The Recorder – Pushback by Al Norman: The best news for 30 years


Nearly three decades ago, in October 1993, voters in the town of Greenfield rejected two referendum questions regarding a big-box store on the French King Highway. In a 4-page newsprint flyer I wrote for the We’re Against the Wal committee, which was inserted into the Recorder, I noted, “Greenfield has a much better way of creating new jobs and expand our property tax base. Look at what our investment in the industrial park has produced. 400 jobs and an annual payroll of $10 million. Investing in manufacturing has really paid off. Greenfield has only 85 usable acres of industrial land left. Everything is almost gone. We need to develop a clear “manufacturing game plan” designed to save land for new or expanded industries that will add to our job base. The jobs we create will be better paying local jobs, and our money will stay local to be recycled.

The Franklin County Chamber of Commerce agreed. They sent a letter to the Greenfield Planning Board saying, “In the long-term interests of Greenfield and Franklin County, the benefits of industrial growth planning far outweigh any short-term gains that may be expected from large-scale retail expansion. in this location. We must now prepare for the time when local or relocated businesses can no longer be accommodated within the I-91 park or other industrial zones. The industrial assessment sits at 3% of the city’s total taxable assessment. We have 7 times more evaluations of commercial properties than we have of industrial ones. We have been content for years to see industrial uses move to other cities. We must not miss any opportunity. »

But in January 2004, Greenfield voters approved a ballot question to rezone 36 acres of industrial land on the west side of the French King into commercial. “This land has been industrial since zoning was passed,” I wrote in My Turn. “As industrial land, it can be used in its own right for business and professional offices, an office park, a distribution center or warehouse, a contractor’s yard, etc. For nearly 10 years, Greenfield has worked to expand its industrial land base. The ‘Consensus’ project concluded that ‘the general opinion of the participants was to focus on industrial development and tourism’.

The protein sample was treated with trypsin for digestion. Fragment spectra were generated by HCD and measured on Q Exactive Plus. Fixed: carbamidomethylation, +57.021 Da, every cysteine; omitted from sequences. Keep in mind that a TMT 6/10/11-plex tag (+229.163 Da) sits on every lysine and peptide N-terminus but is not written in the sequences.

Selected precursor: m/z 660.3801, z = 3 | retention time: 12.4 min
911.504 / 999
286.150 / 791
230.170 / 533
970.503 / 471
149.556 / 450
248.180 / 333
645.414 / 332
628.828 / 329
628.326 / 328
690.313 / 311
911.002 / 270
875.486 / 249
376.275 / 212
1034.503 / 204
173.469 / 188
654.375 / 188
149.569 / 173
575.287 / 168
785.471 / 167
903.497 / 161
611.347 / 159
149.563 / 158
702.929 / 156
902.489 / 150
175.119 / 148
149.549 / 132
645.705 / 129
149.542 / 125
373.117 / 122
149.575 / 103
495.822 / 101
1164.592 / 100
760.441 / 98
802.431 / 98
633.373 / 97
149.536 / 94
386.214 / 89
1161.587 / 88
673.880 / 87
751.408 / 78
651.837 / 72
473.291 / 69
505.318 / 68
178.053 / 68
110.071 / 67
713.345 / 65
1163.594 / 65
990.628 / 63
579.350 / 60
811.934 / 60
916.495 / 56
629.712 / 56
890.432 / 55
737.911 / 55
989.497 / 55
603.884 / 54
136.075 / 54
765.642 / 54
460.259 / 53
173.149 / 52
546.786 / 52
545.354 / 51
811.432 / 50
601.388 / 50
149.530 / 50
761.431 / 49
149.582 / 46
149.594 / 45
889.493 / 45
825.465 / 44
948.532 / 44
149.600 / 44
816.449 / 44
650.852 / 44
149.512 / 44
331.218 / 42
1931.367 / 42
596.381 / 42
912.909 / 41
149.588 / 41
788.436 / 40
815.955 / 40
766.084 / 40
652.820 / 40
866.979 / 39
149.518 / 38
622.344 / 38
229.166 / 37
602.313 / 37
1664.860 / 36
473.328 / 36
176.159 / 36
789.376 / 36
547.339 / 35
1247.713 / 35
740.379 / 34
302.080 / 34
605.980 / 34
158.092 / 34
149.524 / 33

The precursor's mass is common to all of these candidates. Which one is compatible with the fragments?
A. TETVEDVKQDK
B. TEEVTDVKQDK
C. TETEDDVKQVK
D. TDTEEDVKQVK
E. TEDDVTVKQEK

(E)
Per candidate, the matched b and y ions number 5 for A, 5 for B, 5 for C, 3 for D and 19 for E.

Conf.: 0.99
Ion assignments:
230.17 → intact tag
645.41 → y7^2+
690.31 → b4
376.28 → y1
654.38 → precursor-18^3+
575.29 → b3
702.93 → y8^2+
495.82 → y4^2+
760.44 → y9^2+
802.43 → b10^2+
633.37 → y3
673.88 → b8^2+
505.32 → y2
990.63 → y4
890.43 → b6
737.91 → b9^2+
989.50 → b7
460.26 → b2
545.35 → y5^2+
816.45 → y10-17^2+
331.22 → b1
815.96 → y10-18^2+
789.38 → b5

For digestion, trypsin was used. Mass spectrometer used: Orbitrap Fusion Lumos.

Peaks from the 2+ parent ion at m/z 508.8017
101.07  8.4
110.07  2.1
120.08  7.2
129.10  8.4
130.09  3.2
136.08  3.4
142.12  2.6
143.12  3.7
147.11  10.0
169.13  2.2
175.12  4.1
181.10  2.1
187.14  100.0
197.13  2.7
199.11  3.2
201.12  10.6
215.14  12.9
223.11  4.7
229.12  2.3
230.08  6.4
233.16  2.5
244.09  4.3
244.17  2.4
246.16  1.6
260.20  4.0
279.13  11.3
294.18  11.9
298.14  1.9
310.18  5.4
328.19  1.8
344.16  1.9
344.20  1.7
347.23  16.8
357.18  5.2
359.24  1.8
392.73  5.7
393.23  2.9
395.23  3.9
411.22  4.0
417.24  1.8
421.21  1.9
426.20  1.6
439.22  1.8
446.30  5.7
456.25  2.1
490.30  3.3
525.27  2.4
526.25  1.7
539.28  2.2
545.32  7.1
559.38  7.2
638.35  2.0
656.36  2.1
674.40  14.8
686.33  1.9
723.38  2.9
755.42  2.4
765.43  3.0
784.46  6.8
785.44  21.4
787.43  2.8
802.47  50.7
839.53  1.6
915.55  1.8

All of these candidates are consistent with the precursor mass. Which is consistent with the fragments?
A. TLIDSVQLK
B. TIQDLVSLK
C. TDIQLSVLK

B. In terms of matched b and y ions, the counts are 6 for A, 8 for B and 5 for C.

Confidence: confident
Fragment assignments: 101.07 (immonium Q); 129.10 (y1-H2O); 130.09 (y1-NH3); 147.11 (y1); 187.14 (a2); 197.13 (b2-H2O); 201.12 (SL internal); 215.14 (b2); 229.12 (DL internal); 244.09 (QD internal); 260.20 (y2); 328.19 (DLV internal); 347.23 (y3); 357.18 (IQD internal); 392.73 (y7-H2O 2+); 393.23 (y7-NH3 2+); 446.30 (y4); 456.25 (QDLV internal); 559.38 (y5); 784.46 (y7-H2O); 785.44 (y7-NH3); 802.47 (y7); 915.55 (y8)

In March 2017, our City Council considered a proposal to allow petrol stations and drive-through restaurants to locate on the French King. The Greenfield Planning Board voted 4 to 1 to oppose the expansion of commercial uses. I testified at the council meeting that the 10 acre Mackin parcel should be rezoned to General Industrial. “There are things that could happen to this land that would be much more beneficial for jobs and the financial impact for the city,” I said. “We say we want well-paying manufacturing jobs – then we fill in the ground we have with retail clutter. Minimum wage jobs are already an important part of our local economy. Financially for the city, it would be more logical to rezone the King of France as an industrialist. The service station proposal was withdrawn.

But in 2019, it resurfaced. A deal has been struck between two city councilors to back a vote to destroy the city’s “green entrance” along the French King Overlay neighborhood, in exchange for a councilor’s vote for a new library. The council succeeded – by one vote – in approving the library, having first voted to expand the gas stations and drive-in restaurants on the French King. The council’s vote for the library was contested in a referendum in November 2020. The library won, the French King Overlay District was given up but no gas station or restaurant ever came.

More than two years after a Massachusetts judge ruled Greenfield could grant a special permit for a big-box store, the Ceruzzi property on the French King was still empty. Walmart was too busy battling Amazon online to build new stores. Mayor RoxannWedegartner – to his credit – proposed in August 2022 to rezone 11 properties along the French King from commercial to planned industrial. “We lack land in the industrial park,” she explained. “I hope the rezoning of these plots will serve as a catalyst for job creation and economic development.”

It will be. I have been certain of this since 1993. Six months ago, I received a phone call from the boss of an industrial company, asking me how I would react if his company moved to the Ceruzzi property. “I’m more than 100% behind you,” I replied. “This is the best news I’ve heard in 30 years.”

Al Norman’s Pushback column appears every third Wednesday. Comments are welcome at [email protected]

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